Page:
Biogen cuts back

Previous rumours were finally confirmed when Biogen announced this week that they are cutting back 11% of their workforce by the end of 2015. Several projects in their pipeline will also be shut down which include Phase III development of oral drug Tecfidera for its use in secondary progressive multiple sclerosis, Phase II development of anti-TWEAK in lupus nephritis and other preclinical projects in immunology and fibrosis research. These restructuring reforms are projected to save $250 million in yearly operating expenses though may incur about $90 million to implement.

The resulting savings from the cutbacks are to be channeled toward the development of anti-Alzheimer’s disease drugs. One of these is aducanumab, a Phase III beta-amyloid antibody that sent the public in a hopeful frenzy as a Phase I clinical trial revealed dose-dependent cognitive improvement when the drug was given at 3 mg/kg and 10 mg/kg doses. A repeat of the trial at a 6 mg/kg dose however failed to reproduce this cognitive improvement although it did reduce beta amyloid levels to a significant extent. MMSE (mini mental state examination) scores for placebo group worsened by 2.81 points on average at 52 weeks compared to 2.18 points in the 1 mg/kg, 0.70 in the 3 mg/kg, 1.96 in the 6 mg/kg and 0.56 in the 10 mg/kg. These confounding results exemplify the challenges faced with developing drugs for this complex disease. As a sidenote: For a more personal insight into this debilitating disease, watch Still Alice, where Julianne Moore gave an Academy Award winning performance, depicting a linguistics professor suffering from early-onset AD.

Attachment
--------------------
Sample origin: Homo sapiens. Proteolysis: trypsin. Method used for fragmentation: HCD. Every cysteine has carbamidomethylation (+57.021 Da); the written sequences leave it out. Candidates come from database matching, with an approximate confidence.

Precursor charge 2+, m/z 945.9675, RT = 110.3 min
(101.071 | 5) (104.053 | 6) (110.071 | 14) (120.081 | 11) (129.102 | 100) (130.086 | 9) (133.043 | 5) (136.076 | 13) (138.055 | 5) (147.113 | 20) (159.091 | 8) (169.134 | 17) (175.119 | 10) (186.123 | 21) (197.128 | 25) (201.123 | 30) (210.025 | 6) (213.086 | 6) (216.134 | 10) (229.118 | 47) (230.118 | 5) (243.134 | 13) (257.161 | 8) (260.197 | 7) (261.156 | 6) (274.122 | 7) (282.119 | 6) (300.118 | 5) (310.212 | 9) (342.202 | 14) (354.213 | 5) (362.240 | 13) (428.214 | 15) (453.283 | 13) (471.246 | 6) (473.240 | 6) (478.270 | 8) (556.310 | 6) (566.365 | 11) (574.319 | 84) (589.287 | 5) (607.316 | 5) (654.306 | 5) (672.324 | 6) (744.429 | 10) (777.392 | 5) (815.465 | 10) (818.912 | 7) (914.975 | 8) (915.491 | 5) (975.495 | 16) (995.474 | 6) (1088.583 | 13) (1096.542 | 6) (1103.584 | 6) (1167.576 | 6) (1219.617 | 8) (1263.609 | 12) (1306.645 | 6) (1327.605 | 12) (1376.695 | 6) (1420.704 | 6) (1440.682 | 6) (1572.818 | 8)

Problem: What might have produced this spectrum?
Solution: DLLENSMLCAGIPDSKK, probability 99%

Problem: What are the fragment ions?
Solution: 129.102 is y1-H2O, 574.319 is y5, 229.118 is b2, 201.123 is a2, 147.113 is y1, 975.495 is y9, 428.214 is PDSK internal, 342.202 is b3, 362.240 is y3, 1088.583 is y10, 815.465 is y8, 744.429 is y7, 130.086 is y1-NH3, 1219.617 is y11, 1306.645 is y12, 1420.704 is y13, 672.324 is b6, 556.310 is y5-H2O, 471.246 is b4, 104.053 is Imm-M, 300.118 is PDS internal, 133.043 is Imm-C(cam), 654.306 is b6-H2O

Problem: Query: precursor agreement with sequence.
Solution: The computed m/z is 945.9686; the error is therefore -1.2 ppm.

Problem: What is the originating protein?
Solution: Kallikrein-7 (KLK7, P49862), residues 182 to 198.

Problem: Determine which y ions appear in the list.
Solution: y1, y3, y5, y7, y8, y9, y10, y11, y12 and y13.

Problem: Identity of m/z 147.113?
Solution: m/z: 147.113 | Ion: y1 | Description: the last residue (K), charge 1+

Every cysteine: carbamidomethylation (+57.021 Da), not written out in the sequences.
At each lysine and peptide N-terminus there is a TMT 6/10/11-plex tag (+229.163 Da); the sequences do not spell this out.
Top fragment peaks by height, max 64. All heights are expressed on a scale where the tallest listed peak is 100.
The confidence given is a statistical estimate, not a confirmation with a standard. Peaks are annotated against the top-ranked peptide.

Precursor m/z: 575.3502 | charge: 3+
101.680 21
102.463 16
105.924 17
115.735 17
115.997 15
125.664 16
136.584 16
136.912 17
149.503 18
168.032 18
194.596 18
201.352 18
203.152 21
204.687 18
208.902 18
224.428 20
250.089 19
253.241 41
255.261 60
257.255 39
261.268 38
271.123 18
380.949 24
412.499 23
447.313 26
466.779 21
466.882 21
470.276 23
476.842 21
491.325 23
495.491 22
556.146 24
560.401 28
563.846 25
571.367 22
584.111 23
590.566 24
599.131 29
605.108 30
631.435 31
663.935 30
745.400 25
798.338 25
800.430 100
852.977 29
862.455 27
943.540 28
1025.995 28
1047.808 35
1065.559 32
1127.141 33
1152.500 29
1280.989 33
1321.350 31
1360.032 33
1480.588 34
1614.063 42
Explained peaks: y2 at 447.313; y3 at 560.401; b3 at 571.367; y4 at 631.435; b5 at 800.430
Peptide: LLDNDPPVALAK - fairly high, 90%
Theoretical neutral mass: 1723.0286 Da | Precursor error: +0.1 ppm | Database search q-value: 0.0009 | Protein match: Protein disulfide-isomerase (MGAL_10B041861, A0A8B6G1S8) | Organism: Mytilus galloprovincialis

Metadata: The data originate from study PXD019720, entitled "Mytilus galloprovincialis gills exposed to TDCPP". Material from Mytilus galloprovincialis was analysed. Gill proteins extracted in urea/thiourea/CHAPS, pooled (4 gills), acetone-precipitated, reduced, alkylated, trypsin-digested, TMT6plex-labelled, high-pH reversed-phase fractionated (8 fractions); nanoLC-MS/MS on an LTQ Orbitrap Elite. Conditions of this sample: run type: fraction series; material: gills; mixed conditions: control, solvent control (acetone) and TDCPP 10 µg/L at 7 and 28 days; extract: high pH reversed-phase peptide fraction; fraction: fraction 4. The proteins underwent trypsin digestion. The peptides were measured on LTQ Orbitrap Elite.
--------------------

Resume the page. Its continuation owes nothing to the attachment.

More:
Despite this, Biogen is pressing on, recruiting 1350 patients for the Phase III trial of aducanumab that would extend over 5 years. It is also focussed on development of BAN2401, a Phase II antibody with the same target, and E2609, a BACE inhibitor. Consistent with their focus on neurological disease, Biogen has also been forming strategic partnerships with research institutes such as the Parkinson’s Institute and Clinical Center and Columbia University Medical Centre to further understanding on Parkinson’s disease and Amyotrophic Lateral Sclerosis respectively.

Aside from neurology, Biogen is invested in developing drugs towards hemophilia as well as autoimmune diseases such as multiple sclerosis and inflammatory bowel disease.


One thought on “Biogen cuts back

  1. Pingback: Biogen – an uncertain future | Bioshots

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